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Original Paper

Language-Independent Automatic Evaluation of Intelligibility of Chronically Hoarse Persons

Haderlein T.a, b · Middag C.c · Martens J.-P.c · Döllinger M.a, d · Nöth E.b, e

Author affiliations

aPhoniatrische und pädaudiologische Abteilung, Universitätsklinikum Erlangen, and bLehrstuhl für Mustererkennung, Universität Erlangen-Nürnberg, Erlangen, Germany; cVakgroep voor Elektronica en Informatiesystemen, Universiteit Gent, Gent, Belgium; dCommunication Sciences and Disorders Department, Louisiana State University, Baton Rouge, La., USA; eElectrical and Computer Engineering Department, Faculty of Engineering, King Abdulaziz University Jeddah, Jeddah, Saudi Arabia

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Folia Phoniatr Logop 2014;66:219-226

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Article / Publication Details

First-Page Preview
Abstract of Original Paper

Published online: January 31, 2015
Issue release date: April 2015

Number of Print Pages: 8
Number of Figures: 1
Number of Tables: 5

ISSN: 1021-7762 (Print)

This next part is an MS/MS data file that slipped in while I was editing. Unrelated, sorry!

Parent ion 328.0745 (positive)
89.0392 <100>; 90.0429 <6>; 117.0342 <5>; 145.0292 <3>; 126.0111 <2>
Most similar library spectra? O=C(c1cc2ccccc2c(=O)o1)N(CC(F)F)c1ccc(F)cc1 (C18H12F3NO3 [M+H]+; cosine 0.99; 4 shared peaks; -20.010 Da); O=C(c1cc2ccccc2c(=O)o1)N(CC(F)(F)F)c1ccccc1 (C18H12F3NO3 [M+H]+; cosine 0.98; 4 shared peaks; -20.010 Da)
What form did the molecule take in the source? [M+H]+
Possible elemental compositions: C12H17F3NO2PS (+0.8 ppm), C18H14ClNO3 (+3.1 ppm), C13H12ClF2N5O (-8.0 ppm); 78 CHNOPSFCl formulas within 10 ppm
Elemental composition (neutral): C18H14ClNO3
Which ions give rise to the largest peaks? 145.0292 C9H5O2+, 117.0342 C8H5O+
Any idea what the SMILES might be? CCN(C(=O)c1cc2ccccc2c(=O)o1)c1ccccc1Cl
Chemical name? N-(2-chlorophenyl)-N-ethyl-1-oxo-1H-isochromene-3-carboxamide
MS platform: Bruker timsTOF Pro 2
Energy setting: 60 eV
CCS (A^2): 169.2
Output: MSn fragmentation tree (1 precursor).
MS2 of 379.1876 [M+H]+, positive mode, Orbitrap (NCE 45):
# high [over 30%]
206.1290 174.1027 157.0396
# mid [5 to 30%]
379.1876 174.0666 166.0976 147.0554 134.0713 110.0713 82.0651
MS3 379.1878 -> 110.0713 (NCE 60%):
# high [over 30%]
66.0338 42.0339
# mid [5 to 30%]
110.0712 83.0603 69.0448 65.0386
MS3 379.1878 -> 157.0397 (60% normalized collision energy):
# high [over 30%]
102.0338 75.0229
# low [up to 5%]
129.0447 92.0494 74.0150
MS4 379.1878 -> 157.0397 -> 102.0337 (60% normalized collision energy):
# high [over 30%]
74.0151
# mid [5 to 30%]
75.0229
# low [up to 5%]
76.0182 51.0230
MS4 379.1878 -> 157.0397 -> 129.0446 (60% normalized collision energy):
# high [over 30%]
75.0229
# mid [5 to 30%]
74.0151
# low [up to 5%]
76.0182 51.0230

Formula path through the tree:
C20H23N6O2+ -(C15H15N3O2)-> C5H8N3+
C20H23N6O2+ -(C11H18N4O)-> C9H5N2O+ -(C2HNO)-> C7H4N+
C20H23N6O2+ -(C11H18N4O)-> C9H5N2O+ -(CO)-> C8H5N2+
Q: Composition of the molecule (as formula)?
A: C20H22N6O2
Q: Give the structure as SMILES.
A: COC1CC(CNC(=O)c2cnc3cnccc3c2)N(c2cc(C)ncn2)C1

eISSN: 1421-9972 (Online)

For additional information: https://www.karger.com/FPL

Abstract

Objective: Automatic intelligibility assessment using automatic speech recognition is usually language specific. In this study, a language-independent approach is proposed. It uses models that are trained with Flemish speech, and it is applied to assess chronically hoarse German speakers. The research questions are here: is it possible to construct suitable acoustic features that generalize to other languages and a speech disorder, and is the generated model for intelligibility also suitable for specific subtypes of that disorder, i.e. functional and organic dysphonia? Patients and Methods: 73 German-speaking persons with chronic hoarseness read the text ‘Der Nordwind und die Sonne'. Perceptual intelligibility scores were used as ground truth during the training of an automatic model that converts speaker level acoustic measurements into intelligibility scores. Cross-validation is used to assess model performance. Results: The interrater agreement for all patients (n = 73) and for the functional and organic dysphonia subgroups (n = 45 and n = 24) are r = 0.82, r = 0.83 and r = 0.75, respectively. The automatic assessment based on phonologically based acoustic models revealed correlations between perceptual and automatic intelligibility ratings of r = 0.79 (all patients), r = 0.78 (functional dysphonia) and r = 0.80 (organic dysphonia). Conclusion: The automatic, objective measurement of intelligibility is a valuable instrument in an evidence-based clinical practice.

© 2015 S. Karger AG, Basel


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Article / Publication Details

First-Page Preview
Abstract of Original Paper

Published online: January 31, 2015
Issue release date: April 2015

Number of Print Pages: 8
Number of Figures: 1
Number of Tables: 5

ISSN: 1021-7762 (Print)
eISSN: 1421-9972 (Online)

For additional information: https://www.karger.com/FPL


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